Stem Cell-Based Tissue Repair
Chapter 8: Fibrin-based Matrices to Support Stem Cell-Based Tissue Regeneration
Published:03 Dec 2010
R. Gorodetsky, I. Mironi-Harpaz, and D. Seliktar, in Stem Cell-Based Tissue Repair, ed. R. Gorodetsky and R. Schäfer, The Royal Society of Chemistry, 2010, ch. 8, pp. 159-177.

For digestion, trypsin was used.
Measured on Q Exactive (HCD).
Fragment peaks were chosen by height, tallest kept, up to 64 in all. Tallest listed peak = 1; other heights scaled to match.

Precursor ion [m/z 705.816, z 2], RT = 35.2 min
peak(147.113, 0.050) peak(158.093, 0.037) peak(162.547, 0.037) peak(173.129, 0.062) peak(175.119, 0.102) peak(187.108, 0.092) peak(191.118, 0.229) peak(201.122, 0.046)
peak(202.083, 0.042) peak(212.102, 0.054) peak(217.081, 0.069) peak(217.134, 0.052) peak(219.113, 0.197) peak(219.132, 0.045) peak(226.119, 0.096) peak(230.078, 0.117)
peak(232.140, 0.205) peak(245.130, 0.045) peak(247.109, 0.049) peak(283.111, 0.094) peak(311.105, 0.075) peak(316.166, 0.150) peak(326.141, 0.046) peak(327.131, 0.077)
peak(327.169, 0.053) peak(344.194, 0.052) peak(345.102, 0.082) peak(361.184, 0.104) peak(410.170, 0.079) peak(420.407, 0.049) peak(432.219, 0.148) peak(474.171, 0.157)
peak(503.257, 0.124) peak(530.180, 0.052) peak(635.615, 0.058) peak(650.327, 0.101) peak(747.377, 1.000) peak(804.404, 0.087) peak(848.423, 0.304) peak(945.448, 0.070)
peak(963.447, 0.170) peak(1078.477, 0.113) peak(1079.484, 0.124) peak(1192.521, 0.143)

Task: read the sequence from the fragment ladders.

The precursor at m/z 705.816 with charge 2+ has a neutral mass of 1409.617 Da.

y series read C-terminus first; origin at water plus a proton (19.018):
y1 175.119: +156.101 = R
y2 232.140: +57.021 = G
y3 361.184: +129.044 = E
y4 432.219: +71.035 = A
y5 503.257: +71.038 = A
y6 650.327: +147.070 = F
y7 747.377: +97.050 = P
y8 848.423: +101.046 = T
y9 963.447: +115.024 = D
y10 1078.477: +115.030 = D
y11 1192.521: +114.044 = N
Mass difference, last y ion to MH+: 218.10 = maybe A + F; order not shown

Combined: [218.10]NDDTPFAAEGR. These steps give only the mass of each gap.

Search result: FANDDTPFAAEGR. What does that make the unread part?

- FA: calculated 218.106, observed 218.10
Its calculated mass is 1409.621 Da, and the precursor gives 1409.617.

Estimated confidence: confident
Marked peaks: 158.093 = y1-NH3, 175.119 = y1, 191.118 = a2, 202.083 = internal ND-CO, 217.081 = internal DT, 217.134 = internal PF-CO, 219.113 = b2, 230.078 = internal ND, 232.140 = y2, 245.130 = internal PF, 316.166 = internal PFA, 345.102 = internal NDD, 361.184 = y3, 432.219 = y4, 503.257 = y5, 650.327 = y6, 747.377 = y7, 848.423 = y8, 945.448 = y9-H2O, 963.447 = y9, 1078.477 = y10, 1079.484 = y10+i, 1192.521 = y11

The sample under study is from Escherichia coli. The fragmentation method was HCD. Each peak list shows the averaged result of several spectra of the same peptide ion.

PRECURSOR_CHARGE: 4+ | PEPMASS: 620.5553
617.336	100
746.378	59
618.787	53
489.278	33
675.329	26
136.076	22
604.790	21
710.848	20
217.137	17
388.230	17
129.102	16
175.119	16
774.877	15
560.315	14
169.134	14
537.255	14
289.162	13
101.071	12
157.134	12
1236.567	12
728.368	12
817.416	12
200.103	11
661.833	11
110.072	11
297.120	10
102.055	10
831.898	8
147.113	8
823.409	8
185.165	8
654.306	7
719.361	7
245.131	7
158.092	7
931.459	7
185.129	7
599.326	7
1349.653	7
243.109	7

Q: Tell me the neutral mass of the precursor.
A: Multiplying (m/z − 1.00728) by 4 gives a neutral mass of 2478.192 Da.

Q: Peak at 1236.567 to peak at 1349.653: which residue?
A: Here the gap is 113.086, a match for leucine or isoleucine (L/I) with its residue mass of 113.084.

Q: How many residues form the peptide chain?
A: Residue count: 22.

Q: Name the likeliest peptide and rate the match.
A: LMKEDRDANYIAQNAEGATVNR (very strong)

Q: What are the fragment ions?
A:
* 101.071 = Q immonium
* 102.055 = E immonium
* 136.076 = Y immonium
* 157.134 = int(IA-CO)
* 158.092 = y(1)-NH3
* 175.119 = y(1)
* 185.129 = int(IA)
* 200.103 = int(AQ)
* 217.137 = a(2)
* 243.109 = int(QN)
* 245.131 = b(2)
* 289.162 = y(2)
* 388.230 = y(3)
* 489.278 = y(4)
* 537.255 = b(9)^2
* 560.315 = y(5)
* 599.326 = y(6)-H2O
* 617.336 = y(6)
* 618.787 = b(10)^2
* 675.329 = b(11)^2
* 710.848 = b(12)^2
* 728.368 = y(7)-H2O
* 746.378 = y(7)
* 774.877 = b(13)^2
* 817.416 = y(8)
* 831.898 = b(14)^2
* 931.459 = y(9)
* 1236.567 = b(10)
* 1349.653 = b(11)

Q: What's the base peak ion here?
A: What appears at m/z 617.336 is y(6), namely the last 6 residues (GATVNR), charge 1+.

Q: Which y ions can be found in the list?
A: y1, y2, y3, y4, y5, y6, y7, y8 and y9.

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Cell-based tissue engineering requires a safe delivery of cells on different matrices and their successful implantation. Nevertheless, the application and practice of this approach is not straightforward. Matrices or cast polymers of different chemical compositions may not be biocompatible. Foreign matrices may be rejected with the loss of the implanted cells that they carry with possible induction of other adverse effects. Moreover, many of such matrices may not degrade in adequate rate to be replaced by new extracellular matrix of the regenerated tissue. Fibrinogen is a naturally circulating protein which is involved in wound healing and can be activated in a controlled manner to polymerize into fibrin polymer. These properties render it a candidate of choice for such applications. The high cell binding efficiency of fibrinogen further stresses its potential as a cell carrier. Nevertheless, fibrin polymers are not highly stable and they may bio-degrade too fast in the body. Selected approaches and technologies to enhance tissue regeneration with stabilized fibrin based safe and efficient cell binding matrix for transplantation are discussed.